Moreover, the patent to Carrigan shows this apparatus arranged to open and close the two shutters of the window, at the option of the operator, simultaneously; the sliding bars being so arranged as to be pushed or pulled each by one hand of the operator. Mechanism for opening and closing apertures distant from the operator, in which the devices used for the purpose are the mechanical equivalents of taose employed by the patentee, is shown to be old by a large number of patents which have been put in evidence. This partial exhibit of the prior state of the art demonstrates that what the patentee did was to adapt well-known devices to the special purpose to which he contemplated their application. It was necessary that the gate should swing inward to open and outward to close; that the sliding rod should be located where it would be out of the way of passengers entering or leaving the platform; and that the end or handle of the rod should be located where it could be conviently operated by the attendant, without inconveniencing outgoing or incoming passengers. The new situation required adequate modifications of existing devices for opening and closing an aperture at a distance from the operator, appropriate to the new occasion. Accordingly, the patentee located the rods on bearings secured to the guard-rails, with their handles near the passage-way formed by the space or opening near the middle of the guard-rail. If this required invention, his improvement was the proper subject of a patent. He did nothing more and nothing less than this. It seems impossible to doubt that a,ny competent mechanic, familiar with devices well known in the state of the art, could have done this readily and successfully upon the mere suggestion of the purpose which it Wll.S desirable to effect. When it was done as to one car platform, it was only requisite to duplicate it upon another to make the improvement of the patentee in all its length and breadth. The patentee is entitled to the merit of being the first to conceive of the convenience and utility of a gate opening and closing mechanism which could be operated efficiently by an attendant in the new situation. His right to a patent, however, must rest upon the novelty of the means he contrives to carry his idea into practical application. It rarely happens that old instrumentalities are so perfectly adapted for a use for which they were not originally intended as not to require any alteration or modification. If these changes involve only the exercise of ordinary mechanical skill, they do not sanction the patent; and, in most of the adjudged cases where it has been held that the application of old devices to a new use was not patentable, there were changes of form, proportion, or organization of this character which were necessary to accommodate them to the new occasion. The present case falls within this category. The bill is therefore dismissed.
. FEDERAL REPORTER.
ALBANY STEAM-TRAP CO.
Oourt, N. D. NeJUJ York.
PATENTS FOR INVENTIONS-ApPLICATION FOR REHEARING FOR NEWLy-DISCOVERED EVIDENCE.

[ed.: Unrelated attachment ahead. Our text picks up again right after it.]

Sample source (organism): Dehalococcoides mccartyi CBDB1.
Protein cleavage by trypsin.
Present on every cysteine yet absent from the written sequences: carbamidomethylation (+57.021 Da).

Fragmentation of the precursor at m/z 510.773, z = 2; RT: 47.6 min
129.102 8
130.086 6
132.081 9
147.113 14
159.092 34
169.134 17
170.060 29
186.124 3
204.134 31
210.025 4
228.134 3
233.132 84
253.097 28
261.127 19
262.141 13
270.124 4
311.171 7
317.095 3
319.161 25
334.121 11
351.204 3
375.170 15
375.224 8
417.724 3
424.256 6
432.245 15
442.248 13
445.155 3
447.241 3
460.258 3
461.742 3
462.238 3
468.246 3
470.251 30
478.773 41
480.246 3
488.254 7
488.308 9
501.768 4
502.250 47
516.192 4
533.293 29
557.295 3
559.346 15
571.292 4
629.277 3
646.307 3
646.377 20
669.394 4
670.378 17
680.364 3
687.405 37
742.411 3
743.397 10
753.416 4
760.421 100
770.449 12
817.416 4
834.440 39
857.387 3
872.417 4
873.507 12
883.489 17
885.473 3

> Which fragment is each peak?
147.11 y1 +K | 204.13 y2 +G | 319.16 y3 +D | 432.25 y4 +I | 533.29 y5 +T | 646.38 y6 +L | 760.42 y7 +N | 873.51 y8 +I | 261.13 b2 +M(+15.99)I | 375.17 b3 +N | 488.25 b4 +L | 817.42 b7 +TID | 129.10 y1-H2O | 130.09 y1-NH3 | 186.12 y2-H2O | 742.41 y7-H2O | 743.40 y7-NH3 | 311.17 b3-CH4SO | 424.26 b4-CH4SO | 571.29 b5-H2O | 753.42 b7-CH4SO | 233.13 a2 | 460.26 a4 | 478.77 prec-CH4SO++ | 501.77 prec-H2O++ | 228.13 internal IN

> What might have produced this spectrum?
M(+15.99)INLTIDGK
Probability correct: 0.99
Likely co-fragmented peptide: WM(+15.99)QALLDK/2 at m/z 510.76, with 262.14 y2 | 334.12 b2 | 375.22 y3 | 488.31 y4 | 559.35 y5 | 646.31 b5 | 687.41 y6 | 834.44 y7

Where patents have been sustained after animated, persistent controversy for over five years, and a petition for rehearing has been filed on the ground of newly-discovered evidence, the criticism naturally suggests itself, why was not the testimony adduced before the examiner? Excuses for delay in presenting evidence, being vague as to dates. and otherwise insufficient and unsatisfactory, a rehearing was denied.
SAME-ExcUSES FOR DELAY.
SAME-NEWLy-DISCOVERED EVIDENCE CONFLICTING.
Where neWly-discovered evidence is conflicting, it is entitled to but slight consideration, and, if offered at a late day, the cause should not be reopened to receive it.
Petition by the Defendant for a Rehearing. E. N. Dickerson, Jr., for complainant. Matthew Hale and E. H. Bottum, for defendant. Before WALLACE and Cou, JJ. UOXE, J. This action was commenced in November, 1880, the bill alleging infringement of four patents owned by the complainant. It was decided, after two elaborate arguments, in May, 1884. The decision was in favor of the defendant upon three of the patents, and in favor of the complainant upon one,-the third Blessing patent. 22 Blatchf. 169, and 20 Fed. Rep. 633. In January, 1885, both parties tiled motions for a rehearing. The complainant's motion prevailed, and the cause was reargued, as to the second Blessing patent, in June, 1885, before Mr. Justice BLaTCHFORD. 24 Fed. Rep. 699. For over five years, therefore, this controversy has been the subject of animated, persistent, and apparently inexhaustible litigation. In January, 1886, this motion is made by the defendant for a rehearing, on the ground of newly-discovered evidence. The criticism naturally suggests itself, why was not the testimony adduced before the examiner? Why, at least, has this motion been so long delayed? An excuse is attempted, bU,t it is vague as to dates, and, in other respects, insufficient and unsatisfactory. Regarding that part of the petition which relates to priof sales by the defendant of steam-traps to parties in Milwaukee, it is enough to say that there can be no pretense that this testimony is newly discovered, and no reason is advanced; which at all commends itself to the court, why it was not produced before the examiner. In addition to these considerations, we are of the opinion that such discredit is thrown upon the statements of the Albany witnesses that their testimony, were it before the court, could hardly be expected to throw much light upon the point in controversy. Several of them